Movement is as old as the earth. And Man is of the earth. Since earliest times he has been a great roamer. As early as 10,000 B.C., Man the Traveler opened a route to the Baltic to obtain amber, "that special act of God." The earliest man-made roads were built to obtain salt; the oldest Roman road was the Via Salaria, the "salt road" to Ostia.
Persia excelled in good roads "crowded with men on the King's business." The caravan trade, extending its way into India, found roads already built; for, ever since man invented the vehicular wheel in 3000 B.C., traffic had rolled out of the larger Indian villages. Alexander the Great said of these same roads, built of claymade brick with stairways of broad steps and low treads easily climbed by laden camels and lined "with all manner of trees bearing fruits," that they were the best he had ever seen.
Egypt too had its roads. As early as 3000 B.C., a ten-fathom-wide road had been built by King Cheops for the purpose of transporting the huge limestone blocks destined for the Great Pyramid. "The road," said a certain Greek geographer, "was not much inferior, in my judgment, to the pyramid itself." There were ancient manygated roads in Africa over which one moved across the desert. Sennacherib the Assyrian built his royal road and made "it shine like the light of day." Darius the Persian constructed another from Susa to Babylonia, spacing it with stone markers and posthouses. In Crete there were wagon roads which led to the palace of Knossus. The Greeks became systematic road builders, extending their roads into Sparta; and, even at this early date, they prepared a manual on road repairs. Most of these early routes were luxury highways and over them moved obsidian, amber, gold, jade, silver, emeralds; and for delicacies, Greek fruits such as olives, figs, lemons, almonds. Spices were carried to every destination; silks came over the caravan routes, frankincense and perfumes from Arabia.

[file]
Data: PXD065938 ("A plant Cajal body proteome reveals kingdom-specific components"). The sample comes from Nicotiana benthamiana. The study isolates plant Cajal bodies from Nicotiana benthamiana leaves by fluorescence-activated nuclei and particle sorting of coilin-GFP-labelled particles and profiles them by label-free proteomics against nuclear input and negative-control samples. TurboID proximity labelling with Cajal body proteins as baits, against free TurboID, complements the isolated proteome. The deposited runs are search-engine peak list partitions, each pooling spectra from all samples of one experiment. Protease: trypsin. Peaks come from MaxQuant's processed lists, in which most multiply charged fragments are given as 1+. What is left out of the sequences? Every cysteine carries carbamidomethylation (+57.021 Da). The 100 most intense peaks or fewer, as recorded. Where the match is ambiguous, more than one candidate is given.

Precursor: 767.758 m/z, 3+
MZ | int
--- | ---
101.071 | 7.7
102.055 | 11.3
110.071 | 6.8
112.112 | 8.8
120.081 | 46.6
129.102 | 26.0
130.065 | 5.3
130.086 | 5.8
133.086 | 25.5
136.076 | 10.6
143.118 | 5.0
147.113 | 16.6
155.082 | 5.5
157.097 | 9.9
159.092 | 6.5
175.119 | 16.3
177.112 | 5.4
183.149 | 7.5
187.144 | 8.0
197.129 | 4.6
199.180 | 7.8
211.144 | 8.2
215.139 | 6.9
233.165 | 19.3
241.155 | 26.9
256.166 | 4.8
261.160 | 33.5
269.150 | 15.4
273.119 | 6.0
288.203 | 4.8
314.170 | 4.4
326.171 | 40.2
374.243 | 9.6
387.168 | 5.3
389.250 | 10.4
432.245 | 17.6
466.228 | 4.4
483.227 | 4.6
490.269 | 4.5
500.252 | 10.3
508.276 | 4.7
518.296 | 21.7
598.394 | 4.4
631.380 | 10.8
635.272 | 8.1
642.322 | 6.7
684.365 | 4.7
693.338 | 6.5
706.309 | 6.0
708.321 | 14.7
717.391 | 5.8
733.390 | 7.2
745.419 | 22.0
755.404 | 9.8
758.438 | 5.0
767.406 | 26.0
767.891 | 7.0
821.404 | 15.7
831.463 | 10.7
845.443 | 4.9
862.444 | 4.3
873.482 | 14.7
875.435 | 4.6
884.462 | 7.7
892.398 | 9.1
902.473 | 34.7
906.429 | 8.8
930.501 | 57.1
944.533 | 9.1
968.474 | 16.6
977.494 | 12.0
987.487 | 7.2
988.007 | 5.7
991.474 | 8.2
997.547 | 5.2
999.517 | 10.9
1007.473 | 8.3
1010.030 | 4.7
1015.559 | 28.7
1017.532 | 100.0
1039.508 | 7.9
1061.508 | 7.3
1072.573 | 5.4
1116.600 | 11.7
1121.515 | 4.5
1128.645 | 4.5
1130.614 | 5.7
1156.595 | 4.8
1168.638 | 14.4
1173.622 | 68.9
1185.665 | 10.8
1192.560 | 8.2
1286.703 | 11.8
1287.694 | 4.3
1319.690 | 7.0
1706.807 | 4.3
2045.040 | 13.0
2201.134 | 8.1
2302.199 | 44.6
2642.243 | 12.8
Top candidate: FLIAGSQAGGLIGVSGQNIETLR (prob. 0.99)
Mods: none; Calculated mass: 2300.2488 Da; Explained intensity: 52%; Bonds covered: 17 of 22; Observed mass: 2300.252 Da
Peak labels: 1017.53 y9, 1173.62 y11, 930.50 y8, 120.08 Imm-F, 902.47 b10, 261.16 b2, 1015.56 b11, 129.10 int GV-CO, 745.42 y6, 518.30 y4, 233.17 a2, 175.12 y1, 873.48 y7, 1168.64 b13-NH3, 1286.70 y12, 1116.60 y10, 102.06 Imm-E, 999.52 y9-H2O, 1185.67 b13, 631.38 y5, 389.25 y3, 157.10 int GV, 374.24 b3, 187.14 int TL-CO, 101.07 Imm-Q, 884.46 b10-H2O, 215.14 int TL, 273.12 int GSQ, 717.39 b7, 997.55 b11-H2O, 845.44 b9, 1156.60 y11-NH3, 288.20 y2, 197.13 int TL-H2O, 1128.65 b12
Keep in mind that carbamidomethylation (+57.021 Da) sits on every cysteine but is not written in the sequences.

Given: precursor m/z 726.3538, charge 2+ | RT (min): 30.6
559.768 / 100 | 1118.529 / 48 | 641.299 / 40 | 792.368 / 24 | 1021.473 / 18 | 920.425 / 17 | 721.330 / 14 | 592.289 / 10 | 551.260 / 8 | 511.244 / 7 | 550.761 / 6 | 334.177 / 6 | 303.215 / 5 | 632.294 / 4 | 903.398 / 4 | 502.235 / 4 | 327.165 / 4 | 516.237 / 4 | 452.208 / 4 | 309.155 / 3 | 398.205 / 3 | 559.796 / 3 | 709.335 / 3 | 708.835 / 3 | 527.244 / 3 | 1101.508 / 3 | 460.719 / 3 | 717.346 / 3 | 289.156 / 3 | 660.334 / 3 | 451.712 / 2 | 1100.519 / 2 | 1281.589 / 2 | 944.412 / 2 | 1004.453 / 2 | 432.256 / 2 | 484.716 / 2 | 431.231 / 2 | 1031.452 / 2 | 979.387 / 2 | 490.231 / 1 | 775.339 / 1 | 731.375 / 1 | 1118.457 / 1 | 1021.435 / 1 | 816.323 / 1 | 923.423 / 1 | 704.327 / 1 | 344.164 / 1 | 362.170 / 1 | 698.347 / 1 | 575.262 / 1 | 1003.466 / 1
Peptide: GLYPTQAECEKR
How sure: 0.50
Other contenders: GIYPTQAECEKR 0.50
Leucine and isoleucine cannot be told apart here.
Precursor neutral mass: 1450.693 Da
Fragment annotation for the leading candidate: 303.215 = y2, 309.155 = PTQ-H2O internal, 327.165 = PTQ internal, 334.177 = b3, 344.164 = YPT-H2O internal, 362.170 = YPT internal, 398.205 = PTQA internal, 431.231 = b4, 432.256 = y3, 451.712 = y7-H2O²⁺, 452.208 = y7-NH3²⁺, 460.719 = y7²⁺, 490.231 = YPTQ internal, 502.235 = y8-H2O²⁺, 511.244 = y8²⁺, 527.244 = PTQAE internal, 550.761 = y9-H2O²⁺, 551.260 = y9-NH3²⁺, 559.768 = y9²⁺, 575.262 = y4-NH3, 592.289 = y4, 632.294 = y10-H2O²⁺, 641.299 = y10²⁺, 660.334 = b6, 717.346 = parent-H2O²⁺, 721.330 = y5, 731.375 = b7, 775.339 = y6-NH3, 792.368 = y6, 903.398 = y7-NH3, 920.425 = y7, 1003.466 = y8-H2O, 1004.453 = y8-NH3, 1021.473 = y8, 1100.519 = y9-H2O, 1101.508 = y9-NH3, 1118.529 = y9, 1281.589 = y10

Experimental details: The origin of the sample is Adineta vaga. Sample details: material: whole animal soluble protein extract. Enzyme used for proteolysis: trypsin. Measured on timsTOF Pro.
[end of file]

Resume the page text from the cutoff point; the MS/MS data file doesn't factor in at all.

The Romans constructed the first road system. Now for the first time the "road" was open to all, without tolls or prerogatives. It was no longer exclusively one road only for the luxury trade, or reserved for royal travel. Pompey built his roads over the Alps; Africa was traversed by a Roman road network from Gabes to Tebessa; Emperor Claudius built roads in Britain. On all of these, milestones were commonplace while posthouses mushroomed all along a Roman way. At the height of the Empire, the longest continuous road ran from Antonine's Wall in Scotland to Jerusalem, a distance of three thousand miles. Even during the declension of Rome the building of roads went on in Spain, in France and in Africa.
After the seventh century the upkeep of roads throughout Europe and along the Mediterranean rim was neglected, and by the sixteenth century for a traveler to arrive in Madrid he needed "a falcon's eye, an ass's ear, a monkey's face, a merchant's word, a camel's back, a hog's mouth, a deer's foot." For a thousand years Europe's roads remained quagmires. It was Napoleon who rebuilt the Roman Road in the nineteenth century.
Yet during these same centuries, far across the world a people called the Incas built a road system which bound together all the discordant elements of their land--the desert, the mountains, the jungles--and was in many respects superior to any European road network. "Nothing in Christendom equals these wonderful roads in Peru," said a literate conquistador. "The great Inca road from Quito to Cuzco is as much used as the road from Seville to Triana and I cannot say more . . ."
During my many years of exploration through South America I had heard much about and had seen fragments of these fabulous royal roads of the Incas. Now at long last I was determined to seek the reality of these ancient stone arteries and, wherever they might lead--through jungles, across deserts, over towering mountains-to follow from the starting point to the end this great Inca highway system--these roads which for centuries bound the Inca empire together and which, like the Persian highways, caused the downfall of a great and ancient civilization.